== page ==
In the 1980s, the country had 7.4 million hectares of forest cover and 8.95 million hectares of farms. In the 1990s, forest cover went down to 6.2 million hectares while lands devoted to farming reached a high of 13.1 million hectares, and by the turn of the new millennium, forest cover was further reduced to 5.4 million hectares while agricultural lands was at 11.5 million hectares.

    We can draw a simple analysis from such figures that without adequate forest cover, there would not be enough water for farming, which somehow explains why lands devoted for agriculture dropped to 11.5 million hectares by the year 2000.

    I can also say the effects of climate change led to the reduction of agriculture lands, which I believe is less than 11 million hectares today.

    Devoting more lands for farming given the effects of climate change, however, is no longer viable given extreme weather events.

    One good measure to deal with the effects of climate change on agriculture is the “Hypothesis of Hope” conceptualized by the International Crops Research Institute for the Semi-Arid Tropics (ICRISAT), which I headed from 2000 to 2014.

    Under the Hypothesis of Hope, the Philippines is most likely under the scenario of “Low Input Practices + Current Climate” or “Improved Practices + Current Climate.” The best-case scenario under the Hypothesis of Hope is “Improved Practices + Improved Germplasm + Current Climate,” where farmers have improved their practices, and improved or high-yielding varieties that are drought and flood tolerant are widely used.

    So how can the Philippine agriculture sector attain “Improved Practices + Improved Germplasm + Current Climate”? That scenario actually addresses the issues of food security, poverty, social justice and climate change simultaneously.

    Poverty and social justice are addressed because farmers are empowered if they are trained continuously on how to improve their production practices, and if they consolidate their production. Taking it one step further, farmers who consolidate their production can organize themselves into cooperatives so they have better bargaining toward traders.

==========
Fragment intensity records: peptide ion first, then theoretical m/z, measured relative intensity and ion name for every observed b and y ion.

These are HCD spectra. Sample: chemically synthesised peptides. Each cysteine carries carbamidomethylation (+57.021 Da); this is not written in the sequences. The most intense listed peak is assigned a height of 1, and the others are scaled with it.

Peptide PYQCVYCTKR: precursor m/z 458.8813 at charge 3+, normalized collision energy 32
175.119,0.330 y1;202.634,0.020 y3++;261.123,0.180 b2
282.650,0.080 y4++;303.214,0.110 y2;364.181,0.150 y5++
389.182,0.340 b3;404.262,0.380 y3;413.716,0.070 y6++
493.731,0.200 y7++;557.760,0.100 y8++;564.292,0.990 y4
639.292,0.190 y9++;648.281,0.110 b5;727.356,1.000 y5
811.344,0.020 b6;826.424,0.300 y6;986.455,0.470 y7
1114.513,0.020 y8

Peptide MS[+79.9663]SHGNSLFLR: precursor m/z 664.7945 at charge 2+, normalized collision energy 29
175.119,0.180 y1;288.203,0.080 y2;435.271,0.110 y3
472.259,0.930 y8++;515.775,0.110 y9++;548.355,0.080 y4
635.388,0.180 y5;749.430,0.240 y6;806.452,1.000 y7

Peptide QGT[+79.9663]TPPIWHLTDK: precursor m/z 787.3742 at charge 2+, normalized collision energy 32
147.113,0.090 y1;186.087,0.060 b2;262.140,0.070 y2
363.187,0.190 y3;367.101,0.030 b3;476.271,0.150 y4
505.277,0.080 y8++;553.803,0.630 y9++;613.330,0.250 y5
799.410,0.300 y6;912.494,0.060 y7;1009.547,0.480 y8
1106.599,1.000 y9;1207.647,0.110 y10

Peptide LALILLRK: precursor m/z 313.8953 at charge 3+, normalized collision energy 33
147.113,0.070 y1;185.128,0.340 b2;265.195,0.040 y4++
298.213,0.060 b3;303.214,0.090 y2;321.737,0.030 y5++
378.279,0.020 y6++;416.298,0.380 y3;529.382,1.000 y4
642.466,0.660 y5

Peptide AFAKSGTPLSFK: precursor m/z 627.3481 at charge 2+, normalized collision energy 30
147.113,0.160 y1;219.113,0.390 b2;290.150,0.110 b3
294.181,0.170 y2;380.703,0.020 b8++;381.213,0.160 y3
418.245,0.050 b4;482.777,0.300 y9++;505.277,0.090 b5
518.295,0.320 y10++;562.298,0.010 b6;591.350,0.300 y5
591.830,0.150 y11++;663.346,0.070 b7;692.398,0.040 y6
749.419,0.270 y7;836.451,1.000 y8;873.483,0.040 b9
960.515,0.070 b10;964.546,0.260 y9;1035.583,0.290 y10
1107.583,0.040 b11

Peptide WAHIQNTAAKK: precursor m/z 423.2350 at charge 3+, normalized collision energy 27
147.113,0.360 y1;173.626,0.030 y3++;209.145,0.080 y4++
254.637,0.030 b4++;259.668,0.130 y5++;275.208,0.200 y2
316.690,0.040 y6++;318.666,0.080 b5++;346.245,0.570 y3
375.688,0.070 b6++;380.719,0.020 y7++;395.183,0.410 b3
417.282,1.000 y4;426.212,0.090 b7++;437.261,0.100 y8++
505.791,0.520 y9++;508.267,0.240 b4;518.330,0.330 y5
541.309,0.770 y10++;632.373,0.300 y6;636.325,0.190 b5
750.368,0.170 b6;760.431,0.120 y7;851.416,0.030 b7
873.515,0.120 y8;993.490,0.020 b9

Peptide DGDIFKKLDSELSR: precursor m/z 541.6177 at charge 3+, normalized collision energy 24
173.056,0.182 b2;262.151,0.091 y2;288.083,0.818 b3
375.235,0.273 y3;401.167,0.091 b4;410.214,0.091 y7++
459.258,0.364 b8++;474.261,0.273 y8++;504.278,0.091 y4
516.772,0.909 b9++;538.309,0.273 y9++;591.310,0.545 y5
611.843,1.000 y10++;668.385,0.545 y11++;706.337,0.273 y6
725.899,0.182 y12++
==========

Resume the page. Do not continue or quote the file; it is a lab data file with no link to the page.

Food security is addressed under the “Improved Practices + Improved Germplasm + Current Climate” because that scenario can deliver yield increases of up to 200 percent compared to the “Low Input Practices + Current Climate” or “Improved Practices + Current Climate” scenarios.

    And lastly, the best-case scenario under the Hypothesis of Hope also addresses climate change because improved farming practices utilizes the best seeds and inputs that will result in less water used in growing crops. So there will also be no need to convert forests into farmlands, and soil and water resources can be rejuvenated also using the Bhoochetana approach. Better soil health can result in less water use!

    As for the issues of population explosion, the issue should be addressed the soonest by the national government.

    The Hypothesis of Hope clearly shows that science and technology needs to be harnessed to make farms more productive, and to mitigate the effects of climate change on agriculture. And with farms using less water, the Philippines can improve its natural water reserves.

    Based on research conducted by UPLB, four regions in the Philippines – Cagayan Valley, Central Luzon, Southern Luzon and the Bicol Region – will face a deficit in water supply from their localities by 2025 if nothing is done to address water issues. By 2025, the country’s water demand was placed at 85,401 millions cubic meter (MCM) and supply at 145,990 MCM for a surplus of 60,586 MCM.

    Cagayan Valley and Central Luzon are major producers of rice or corn, while parts of Southern Luzon are undergoing rapid urbanization.

    So the country really needs to get its act together to address the country’s water security. Let us hope viable solutions are conceptualized in the upcoming Water Summit this month.